Chardon Board of Education bans “political” Thin Blue Line flag despite “special bond” with law enforcement
By Ramon Tomey // Sep 05, 2020

A school superintendent in Chardon, Ohio has banned the use of the thin blue line flag after he claimed that its display in a school setting elicited controversy. The ban comes after a Chardon High School football player carried one during an Aug. 28 game in support of his coach, who is also a police officer.


As reported by News 5, Chardon Local Schools Superintendent Michael Hanlon Jr. said in a statement that the school district’s policy prohibited engagement in political activity and the thin blue line flag will not be part of any pregame activities at Chardon athletic events moving forward. While Hanlon acknowledged that the flag-carrying gesture was “a show of support” for the said coach and other first responders in the community, he also mentioned it “could be interpreted as a racially-motivated” action.

Another statement released by the Chardon Board of Education affirmed its support of the superintendent’s decision to ban the flag. The statement, signed by board President Madelon Horvath, mentioned that the flag was displayed during a school-sanctioned event and any activity can be seen as political was not allowed as per the board’s policy.

The thin blue line flag symbolizes support and solidarity with law enforcement officers – but some claim that the flag is a symbol of white supremacy in the wake of Black Lives Matter protests.

Aside from being a symbol of support and solidarity, the flag also represents the school’s special bond with law enforcement officers after the Feb. 2012 shooting that happened in the school—which Hanlon likewise mentioned in his statement. An armed T.J. Lane entered the school’s cafeteria and fired at students, killing three and wounding three more. Police were among the first to rush to the school, eventually arresting Lane. The shooter is now facing three life terms; he escaped prison in 2014 but was quickly taken back into police custody.

Hanlon nevertheless concluded his statement by saying that the district, alongside the athletic director, is working on a plan to review any pre-game displays for any connections to particular political views or any form of discrimination.

The flag itself wasn’t political, but the banning of it was

A number of people disagreed with Hanlon’s banning of the thin blue line flag, including a survivor of the 2012 school shooting.

Nate Mueller, a Chardon High School alumnus, doesn’t agree with the view that showing support for first responders automatically equated to racism. He also aired his sentiments against the school superintendent, saying that he was “infuriated” at how the 2012 shooting was brought up just to get out of a political tight spot. Mueller, who was only 16 at that time, was shot in the ear by Lane during his rampage but survived.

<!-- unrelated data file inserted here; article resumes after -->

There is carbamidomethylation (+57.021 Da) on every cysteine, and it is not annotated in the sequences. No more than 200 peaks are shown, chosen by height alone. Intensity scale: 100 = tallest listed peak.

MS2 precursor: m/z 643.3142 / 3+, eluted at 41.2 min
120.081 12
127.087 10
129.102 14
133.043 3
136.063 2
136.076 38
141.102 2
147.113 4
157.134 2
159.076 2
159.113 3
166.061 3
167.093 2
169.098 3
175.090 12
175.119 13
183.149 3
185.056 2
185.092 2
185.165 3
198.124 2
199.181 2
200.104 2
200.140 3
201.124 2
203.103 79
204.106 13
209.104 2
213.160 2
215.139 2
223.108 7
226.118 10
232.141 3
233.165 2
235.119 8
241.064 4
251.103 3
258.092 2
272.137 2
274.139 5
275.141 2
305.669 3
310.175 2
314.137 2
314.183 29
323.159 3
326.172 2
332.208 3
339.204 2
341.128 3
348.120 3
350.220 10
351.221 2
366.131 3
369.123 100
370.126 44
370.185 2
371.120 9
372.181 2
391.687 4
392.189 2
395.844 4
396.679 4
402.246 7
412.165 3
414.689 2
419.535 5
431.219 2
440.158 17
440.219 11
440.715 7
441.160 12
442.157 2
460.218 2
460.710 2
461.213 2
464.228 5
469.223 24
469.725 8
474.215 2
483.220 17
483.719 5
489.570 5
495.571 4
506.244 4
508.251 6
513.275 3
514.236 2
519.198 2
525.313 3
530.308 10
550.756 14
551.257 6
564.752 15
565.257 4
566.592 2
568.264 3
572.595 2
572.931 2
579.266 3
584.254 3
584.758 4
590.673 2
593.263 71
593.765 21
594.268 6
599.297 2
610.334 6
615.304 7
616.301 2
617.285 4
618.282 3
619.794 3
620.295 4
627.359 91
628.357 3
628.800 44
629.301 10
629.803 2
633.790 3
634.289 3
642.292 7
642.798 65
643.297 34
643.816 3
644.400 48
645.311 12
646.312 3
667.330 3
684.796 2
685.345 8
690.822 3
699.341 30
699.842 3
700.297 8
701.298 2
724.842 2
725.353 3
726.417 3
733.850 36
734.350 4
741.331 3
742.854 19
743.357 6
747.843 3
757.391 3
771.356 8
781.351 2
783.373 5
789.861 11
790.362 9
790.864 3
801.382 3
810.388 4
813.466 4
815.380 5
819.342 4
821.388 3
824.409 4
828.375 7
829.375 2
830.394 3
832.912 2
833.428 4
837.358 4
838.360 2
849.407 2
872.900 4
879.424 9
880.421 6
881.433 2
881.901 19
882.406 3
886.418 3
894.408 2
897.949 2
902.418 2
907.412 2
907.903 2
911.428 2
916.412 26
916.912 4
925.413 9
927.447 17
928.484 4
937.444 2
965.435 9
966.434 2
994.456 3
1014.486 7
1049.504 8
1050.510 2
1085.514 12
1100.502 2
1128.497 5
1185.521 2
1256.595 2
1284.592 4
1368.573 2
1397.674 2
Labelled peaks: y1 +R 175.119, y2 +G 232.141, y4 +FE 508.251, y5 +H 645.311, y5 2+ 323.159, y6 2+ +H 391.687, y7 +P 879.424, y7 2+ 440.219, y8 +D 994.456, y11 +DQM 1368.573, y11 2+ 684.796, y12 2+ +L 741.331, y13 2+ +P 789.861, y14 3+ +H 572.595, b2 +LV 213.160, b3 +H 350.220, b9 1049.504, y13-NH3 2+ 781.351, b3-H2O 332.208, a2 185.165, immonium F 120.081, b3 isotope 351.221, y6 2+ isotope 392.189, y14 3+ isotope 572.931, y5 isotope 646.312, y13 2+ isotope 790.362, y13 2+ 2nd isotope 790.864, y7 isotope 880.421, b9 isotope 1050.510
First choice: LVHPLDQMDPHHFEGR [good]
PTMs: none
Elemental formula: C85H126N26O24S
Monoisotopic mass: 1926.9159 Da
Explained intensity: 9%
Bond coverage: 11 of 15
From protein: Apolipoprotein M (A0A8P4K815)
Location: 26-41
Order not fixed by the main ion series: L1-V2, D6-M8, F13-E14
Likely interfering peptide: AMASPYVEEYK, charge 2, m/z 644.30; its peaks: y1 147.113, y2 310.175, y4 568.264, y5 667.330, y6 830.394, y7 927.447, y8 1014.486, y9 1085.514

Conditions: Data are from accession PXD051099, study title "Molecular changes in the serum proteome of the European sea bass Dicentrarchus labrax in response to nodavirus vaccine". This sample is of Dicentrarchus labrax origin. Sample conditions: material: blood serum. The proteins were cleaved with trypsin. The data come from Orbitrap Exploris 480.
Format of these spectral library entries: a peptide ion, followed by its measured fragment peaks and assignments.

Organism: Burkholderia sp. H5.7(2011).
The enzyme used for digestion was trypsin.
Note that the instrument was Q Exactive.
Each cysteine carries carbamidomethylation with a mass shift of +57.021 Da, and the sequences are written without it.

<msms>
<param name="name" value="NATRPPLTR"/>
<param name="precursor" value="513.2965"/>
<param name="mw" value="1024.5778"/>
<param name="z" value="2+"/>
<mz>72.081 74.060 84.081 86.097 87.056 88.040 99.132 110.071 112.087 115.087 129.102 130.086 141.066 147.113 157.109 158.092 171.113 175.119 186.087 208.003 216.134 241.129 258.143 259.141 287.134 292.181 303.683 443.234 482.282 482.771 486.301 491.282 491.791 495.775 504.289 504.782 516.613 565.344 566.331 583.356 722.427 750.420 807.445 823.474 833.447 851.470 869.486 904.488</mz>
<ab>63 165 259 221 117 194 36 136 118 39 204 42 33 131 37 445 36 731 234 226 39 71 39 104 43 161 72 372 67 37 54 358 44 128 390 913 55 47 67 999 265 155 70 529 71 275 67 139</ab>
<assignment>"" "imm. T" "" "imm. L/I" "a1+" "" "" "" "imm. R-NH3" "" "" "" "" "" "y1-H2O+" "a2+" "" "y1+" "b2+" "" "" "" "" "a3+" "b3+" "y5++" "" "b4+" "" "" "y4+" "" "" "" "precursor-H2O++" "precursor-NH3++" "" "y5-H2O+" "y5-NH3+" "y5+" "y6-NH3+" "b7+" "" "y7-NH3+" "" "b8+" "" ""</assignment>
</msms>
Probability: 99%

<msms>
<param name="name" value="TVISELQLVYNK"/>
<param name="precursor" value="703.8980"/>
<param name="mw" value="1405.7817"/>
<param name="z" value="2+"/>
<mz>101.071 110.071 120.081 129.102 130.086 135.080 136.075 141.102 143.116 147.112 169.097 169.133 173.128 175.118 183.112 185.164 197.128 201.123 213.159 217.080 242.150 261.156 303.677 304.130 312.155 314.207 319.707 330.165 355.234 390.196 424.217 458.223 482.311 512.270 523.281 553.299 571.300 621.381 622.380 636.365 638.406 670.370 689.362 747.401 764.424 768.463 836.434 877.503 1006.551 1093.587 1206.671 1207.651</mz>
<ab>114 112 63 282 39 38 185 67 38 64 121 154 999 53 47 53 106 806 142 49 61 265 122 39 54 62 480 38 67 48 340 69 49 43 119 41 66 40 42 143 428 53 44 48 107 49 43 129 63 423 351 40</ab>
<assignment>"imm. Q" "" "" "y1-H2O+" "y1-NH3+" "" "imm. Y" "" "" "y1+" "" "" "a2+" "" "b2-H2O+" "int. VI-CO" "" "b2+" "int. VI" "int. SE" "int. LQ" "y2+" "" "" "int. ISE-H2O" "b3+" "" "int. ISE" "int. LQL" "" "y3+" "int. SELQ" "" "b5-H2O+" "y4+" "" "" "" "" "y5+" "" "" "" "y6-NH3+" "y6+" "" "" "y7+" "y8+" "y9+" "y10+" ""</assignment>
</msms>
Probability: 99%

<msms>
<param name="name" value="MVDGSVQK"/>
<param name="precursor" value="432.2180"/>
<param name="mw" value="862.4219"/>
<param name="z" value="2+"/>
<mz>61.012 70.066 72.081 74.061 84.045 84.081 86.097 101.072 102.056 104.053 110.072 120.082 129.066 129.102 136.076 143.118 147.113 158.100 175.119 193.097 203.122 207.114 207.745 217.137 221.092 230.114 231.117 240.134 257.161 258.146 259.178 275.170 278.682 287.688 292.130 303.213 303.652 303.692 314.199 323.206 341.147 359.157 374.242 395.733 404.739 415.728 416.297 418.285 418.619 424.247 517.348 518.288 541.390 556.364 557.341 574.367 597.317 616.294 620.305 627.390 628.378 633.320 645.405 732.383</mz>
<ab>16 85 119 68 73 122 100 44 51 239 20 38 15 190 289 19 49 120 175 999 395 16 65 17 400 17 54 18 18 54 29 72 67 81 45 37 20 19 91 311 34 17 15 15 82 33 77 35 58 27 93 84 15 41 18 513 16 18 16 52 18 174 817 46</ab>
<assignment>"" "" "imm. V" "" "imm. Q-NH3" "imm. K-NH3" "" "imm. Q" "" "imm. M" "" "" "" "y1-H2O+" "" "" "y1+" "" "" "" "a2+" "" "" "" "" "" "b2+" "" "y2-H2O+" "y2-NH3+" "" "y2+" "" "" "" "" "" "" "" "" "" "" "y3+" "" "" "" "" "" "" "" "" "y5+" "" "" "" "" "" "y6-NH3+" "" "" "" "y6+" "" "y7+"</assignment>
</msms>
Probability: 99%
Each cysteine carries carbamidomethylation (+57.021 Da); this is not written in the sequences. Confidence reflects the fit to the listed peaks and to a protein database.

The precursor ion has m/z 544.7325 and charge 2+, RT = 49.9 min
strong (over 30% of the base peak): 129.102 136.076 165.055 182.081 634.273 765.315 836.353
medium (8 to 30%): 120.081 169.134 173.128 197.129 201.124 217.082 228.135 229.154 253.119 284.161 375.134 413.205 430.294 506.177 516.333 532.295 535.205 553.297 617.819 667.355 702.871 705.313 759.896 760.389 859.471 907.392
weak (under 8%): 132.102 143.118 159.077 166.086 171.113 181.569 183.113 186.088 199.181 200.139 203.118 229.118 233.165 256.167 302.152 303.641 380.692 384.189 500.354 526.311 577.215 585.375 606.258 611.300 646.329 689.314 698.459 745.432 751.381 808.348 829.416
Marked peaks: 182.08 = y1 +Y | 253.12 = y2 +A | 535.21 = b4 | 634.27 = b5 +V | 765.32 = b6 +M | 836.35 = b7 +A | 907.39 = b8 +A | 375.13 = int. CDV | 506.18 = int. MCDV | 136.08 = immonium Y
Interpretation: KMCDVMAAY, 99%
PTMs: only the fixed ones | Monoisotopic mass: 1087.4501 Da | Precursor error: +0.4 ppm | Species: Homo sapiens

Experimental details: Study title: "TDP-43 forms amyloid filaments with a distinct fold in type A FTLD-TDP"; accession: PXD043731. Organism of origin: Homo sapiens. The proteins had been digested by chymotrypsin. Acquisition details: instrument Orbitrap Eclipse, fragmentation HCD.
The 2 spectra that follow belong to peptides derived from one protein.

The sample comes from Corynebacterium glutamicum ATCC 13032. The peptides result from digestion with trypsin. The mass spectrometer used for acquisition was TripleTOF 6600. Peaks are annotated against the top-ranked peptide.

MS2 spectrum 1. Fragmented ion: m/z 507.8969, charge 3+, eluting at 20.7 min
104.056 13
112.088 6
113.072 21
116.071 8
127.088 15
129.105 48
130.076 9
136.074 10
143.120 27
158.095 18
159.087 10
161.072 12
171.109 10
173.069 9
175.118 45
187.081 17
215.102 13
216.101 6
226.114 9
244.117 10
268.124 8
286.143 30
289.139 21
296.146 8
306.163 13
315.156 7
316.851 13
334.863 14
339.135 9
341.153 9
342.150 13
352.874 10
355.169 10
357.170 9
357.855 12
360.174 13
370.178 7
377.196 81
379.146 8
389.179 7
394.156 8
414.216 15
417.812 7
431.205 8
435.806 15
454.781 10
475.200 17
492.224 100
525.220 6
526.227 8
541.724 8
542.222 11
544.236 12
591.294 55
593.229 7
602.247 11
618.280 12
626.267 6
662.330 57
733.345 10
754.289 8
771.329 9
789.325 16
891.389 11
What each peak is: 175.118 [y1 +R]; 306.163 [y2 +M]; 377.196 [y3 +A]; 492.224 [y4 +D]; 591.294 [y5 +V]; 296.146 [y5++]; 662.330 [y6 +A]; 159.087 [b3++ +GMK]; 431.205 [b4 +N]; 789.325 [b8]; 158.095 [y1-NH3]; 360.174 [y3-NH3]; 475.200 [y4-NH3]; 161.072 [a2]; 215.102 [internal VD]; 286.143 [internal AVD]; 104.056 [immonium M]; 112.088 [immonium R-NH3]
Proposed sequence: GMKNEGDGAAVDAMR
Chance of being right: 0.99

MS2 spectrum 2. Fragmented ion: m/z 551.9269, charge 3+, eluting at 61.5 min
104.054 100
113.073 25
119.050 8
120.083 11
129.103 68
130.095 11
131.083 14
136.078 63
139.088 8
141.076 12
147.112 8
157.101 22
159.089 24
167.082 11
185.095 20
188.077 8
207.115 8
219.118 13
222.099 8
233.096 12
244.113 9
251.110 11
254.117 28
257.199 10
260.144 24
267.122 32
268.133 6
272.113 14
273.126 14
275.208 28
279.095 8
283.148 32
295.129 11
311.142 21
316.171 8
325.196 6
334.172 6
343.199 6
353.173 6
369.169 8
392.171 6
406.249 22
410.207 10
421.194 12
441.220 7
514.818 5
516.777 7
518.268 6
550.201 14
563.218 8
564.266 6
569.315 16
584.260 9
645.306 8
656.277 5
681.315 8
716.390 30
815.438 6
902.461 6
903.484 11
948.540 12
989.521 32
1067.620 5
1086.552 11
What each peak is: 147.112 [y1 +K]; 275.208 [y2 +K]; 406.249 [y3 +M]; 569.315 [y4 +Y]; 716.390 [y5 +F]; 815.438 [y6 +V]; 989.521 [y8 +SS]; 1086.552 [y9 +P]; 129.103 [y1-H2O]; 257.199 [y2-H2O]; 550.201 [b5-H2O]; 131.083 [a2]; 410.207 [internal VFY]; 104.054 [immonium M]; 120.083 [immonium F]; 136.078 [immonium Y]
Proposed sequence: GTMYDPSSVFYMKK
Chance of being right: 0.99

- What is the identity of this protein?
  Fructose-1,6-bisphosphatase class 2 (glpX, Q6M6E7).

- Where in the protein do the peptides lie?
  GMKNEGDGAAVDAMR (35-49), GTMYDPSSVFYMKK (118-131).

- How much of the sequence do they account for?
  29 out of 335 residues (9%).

Chardon resident Bill Manning told Fox 8 that he disagreed with the flag ban, adding that he "wholeheartedly" agreed with the actions of the players and supported the police "100 percent".

Other residents in Geauga County, where Chardon is located, also expressed their disagreement with Hanlon's flag ban. Kyle Boone said that if the thin blue line flag was banned for being "political", other political flags such as the Black Lives Matter flag or the Pride rainbow flag should be banned likewise. Geauga County Commissioner Ralph Spidalieri minced no words in calling for Hanlon’s resignation. In a letter to the superintendent, Spidalieri accused Hanlon of lacking “compassion, understanding and leadership quality” his position required.

Chardon Police Department Chief William Scott Niehus posted on Facebook that his officers appreciated the show of support from the students. He also acknowledged that the thin blue line can represent the best and worst of the force depending on how a person sees it. The police chief concluded the statement by reiterating the department’s duty to equally serve all persons in need, to respond when called upon and to perform its mission as guided by its core values and "the principles of service, justice and fundamental fairness."

The ban on the thin blue line flag is just one case among many explicit displays of support for law enforcement being actively suppressed or censored. In July, Facebook removed an event page for the largest “Back the Blue” rally in Long Island, New York to support police officers – yet turned a blind eye towards violent antifa activity on the platform. Meanwhile, law enforcement departments struggle with reduced budgets and lack of support from city officials who cave in to the demands of Black Lives Matter protesters.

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